Matabishi and his caregiver. Photo courtesy of Bryn Hughes, 52 Media Inc.

Matabishi playing with his caregiver. Photo courtesy of Bryn Hughes, 52 Media Inc.

This process can take some time, but all stakeholders want to ensure the orphans' safety and are striving to create a stable group of gorillas. Although Matabishi is an infant at this time, we hope that he will become the dominant silverback of the group and these gorillas will form a strong, cohesive family unit, prepared for their future release back into the wild. 

You can follow the Gorilla Doctors health monitoring efforts on our Facebook page, where we post photos and notes from our monthly visits.

Please consider supporting us by making a secure online donation. Every dollar you give goes to directly supporting our gorilla health programs and One Health initiative. Thank you for your generosity.


Monitoring the Mt. Tshiabirimu Gorillas in DRC

Gorilla Doctors continues to monitor the the last remaining Grauer’s gorillas in the isolated forest of Mt. Tshiaibirimu outside of Virunga National Park. Previously separated into two groups named Kipura and Katsabara, the 6 remaining individuals appear to have joined into one group recently. Silverback Tshongo, who disappeared two months ago, has not been located, and unfortunately trackers found abundant evidence of poaching in the area during the time of his disappearance. For more details on the Mt. Tshia Grauer’s gorillas, visit this Gorilla Doctors blog.

Dr. Martin traveled to Mt. Tshiabirimu to assess the health of these gorillas recently. Here is his report: 

“On Wednesday, November 27th, I trekked to Kipura group for a routine health check. I spoke with the ICCN trackers about silverback Tshongo and they informed me that more than 200 snares were found in the area at the time. Even during my visit, I observed many traces of poachers. The ICCN officer informed me that their team needs to be larger in order to cover all the patrols in the Tshiabirimu sector. ICCN is currently recruiting new rangers and after training, some individuals will be assigned to Tshiabirimu.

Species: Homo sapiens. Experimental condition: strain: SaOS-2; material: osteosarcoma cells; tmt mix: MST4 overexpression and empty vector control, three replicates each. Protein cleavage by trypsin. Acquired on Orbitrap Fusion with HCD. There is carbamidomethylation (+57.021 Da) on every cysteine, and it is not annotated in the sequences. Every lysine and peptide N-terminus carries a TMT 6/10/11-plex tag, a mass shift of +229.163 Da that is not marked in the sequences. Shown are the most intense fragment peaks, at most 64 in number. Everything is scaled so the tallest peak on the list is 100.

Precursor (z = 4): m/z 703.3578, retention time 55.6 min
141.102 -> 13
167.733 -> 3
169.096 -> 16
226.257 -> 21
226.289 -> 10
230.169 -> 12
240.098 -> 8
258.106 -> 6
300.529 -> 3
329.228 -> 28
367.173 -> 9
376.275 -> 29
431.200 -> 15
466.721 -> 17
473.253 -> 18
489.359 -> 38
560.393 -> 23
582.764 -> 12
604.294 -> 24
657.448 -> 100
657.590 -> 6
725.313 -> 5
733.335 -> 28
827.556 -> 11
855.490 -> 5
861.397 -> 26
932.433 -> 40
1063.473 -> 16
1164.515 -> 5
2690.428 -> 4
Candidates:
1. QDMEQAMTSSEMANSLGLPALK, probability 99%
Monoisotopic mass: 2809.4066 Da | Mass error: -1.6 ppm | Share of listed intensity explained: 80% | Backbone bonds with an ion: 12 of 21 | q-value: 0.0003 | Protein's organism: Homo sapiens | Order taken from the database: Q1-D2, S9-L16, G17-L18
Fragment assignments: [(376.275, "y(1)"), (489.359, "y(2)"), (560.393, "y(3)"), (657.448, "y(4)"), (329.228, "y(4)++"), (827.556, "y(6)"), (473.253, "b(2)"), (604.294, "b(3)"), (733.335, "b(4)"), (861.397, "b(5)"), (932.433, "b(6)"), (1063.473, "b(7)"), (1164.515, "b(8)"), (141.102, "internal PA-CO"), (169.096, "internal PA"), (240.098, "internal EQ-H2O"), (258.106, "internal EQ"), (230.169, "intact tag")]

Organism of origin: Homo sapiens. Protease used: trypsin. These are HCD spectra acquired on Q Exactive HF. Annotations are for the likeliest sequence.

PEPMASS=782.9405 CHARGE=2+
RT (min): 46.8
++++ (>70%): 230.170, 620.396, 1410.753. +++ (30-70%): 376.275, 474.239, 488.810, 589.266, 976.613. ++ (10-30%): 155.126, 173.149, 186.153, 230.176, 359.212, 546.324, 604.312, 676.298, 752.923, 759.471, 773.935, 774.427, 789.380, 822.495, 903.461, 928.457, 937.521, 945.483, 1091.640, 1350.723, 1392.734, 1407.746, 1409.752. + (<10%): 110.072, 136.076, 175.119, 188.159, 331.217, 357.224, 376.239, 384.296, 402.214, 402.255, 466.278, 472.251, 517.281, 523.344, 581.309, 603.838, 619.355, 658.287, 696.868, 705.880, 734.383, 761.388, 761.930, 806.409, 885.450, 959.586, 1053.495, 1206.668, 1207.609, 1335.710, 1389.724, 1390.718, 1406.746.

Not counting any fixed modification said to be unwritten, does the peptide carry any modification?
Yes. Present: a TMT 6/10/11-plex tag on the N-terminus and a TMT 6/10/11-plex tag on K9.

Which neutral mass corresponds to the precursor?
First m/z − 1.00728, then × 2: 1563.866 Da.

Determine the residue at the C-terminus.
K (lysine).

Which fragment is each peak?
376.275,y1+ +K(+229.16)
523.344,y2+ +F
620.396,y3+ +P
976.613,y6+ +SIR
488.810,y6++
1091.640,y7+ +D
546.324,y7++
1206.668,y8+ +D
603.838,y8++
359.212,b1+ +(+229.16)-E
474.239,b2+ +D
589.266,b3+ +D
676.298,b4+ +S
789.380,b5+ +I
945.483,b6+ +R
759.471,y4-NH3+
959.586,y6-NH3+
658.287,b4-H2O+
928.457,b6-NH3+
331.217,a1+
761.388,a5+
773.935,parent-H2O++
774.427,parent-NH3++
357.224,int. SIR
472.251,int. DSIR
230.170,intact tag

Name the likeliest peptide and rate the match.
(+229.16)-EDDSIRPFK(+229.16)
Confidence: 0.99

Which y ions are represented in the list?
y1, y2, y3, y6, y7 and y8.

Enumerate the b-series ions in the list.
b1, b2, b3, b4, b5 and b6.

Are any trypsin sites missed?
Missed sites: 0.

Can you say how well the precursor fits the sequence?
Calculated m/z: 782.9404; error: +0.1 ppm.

We found the gorillas in the Mabono area of the forest, two hours from Kalibina, the ICCN patrol post. When we located the night nests, it was clear that Kipura and Katsabara groups are nesting together. When we reached the gorillas, we observed Kambula, Mukokya and Mwasananinya from Kipura group, but the Katsabara group gorillas were not seen. 

Mukokya watching Dr. Martin and the team of ICCN trackers.

Kambula resting in the bushes.

The following day, we trekked to the Mt. Tshia gorillas once again. This time, we were able to locate the Katsabara group gorillas. We decided to trek earlier in the morning to see if we could catch the gorillas still in their night nests. Unfortunately, the group was too far from the patrol post and we were not able to reach them before they left their night nests. We did, however, observe the two groups merged together for a time.

The gorillas were feeding when we arrived. Silverback Katsabara immediately charged us. Female Mwengesyali began crying and moved quickly away from us with her infant clinging to her back. This reaction is to be expected, as these gorillas are not habituated to human presence. Silverback Katsabara remained behind with the three gorillas from Kipura group for a time, and then joined Mwengesyali and her infant in the thick vegetation."

Silverback Katsabara watching the team.Mukokya and Kambula on Mt. Tshiabirimu.Mwasananainya watching the team.

You can follow the Gorilla Doctors health monitoring efforts on our Facebook page, where we post photos and notes from our monthly visits.

Please consider supporting us by making a secure online donation. Every dollar you give goes to directly supporting our gorilla health programs and One Health initiative. Thank you for your generosity.